Attribution of responsibility for injury and long-term outcome of patients with paralytic spinal cord trauma.
STUDY DESIGN: Survey. OBJECTIVE: To assess the association between patients' perceptions of responsibility for the injury and long term outcomes. SETTING: Duke University Medical Center Spinal Injury Service. METHODS: One hundred and forty patients, who suffered spinal cord injuries between 1985 and 1990, were selected to participate in the study, and 26 (19%), including eight with quadriplegia, completed a telephone interview. The mean age at interview was 39+/-12 years and 12% were women. The mean time from injury to completion of the study was 8.7+/-1.5 years. Attribution of cause of injury, the Craig Handicap Assessment Reporting Technique, and the SF36 mental health depression/vitality surveyed instruments attribution of responsibility for the injury, functional capacity, mental health depression, and vitality. RESULTS: The majority (18/26) of patients either totally blamed themselves or others for their injuries. Overall, there was no statistically significant association between attribution of injury and long-term outcomes. Outcomes were similar in patients who either totally blamed themselves or others for their predicament. CONCLUSION: In this study, long-term outcomes were not influenced by whether patients perceived themselves as being responsible for their injuries.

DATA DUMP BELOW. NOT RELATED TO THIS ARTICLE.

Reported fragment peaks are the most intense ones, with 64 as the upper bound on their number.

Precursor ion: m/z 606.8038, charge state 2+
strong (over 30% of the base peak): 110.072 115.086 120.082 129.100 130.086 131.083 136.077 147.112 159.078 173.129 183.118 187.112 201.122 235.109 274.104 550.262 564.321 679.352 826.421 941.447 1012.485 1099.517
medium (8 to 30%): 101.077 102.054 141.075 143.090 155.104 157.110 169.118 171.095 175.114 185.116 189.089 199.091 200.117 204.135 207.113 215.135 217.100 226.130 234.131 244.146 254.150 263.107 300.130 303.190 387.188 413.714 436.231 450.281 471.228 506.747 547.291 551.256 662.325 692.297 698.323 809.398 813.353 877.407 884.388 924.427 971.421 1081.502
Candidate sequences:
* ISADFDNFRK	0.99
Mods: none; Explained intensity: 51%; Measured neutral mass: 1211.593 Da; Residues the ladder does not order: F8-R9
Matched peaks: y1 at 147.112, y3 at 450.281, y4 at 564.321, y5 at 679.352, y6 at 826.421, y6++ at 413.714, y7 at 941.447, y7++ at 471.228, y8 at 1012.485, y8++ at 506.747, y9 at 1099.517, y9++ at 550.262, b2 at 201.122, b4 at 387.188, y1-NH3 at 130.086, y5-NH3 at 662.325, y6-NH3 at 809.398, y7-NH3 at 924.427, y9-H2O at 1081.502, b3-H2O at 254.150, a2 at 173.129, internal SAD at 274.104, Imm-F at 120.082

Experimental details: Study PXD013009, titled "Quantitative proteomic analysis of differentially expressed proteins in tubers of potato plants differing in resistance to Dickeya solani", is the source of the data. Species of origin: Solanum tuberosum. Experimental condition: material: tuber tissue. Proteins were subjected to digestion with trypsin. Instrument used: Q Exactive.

Brown, K; Bell, MH; Maynard, C; Richardson, W; Wagner, GS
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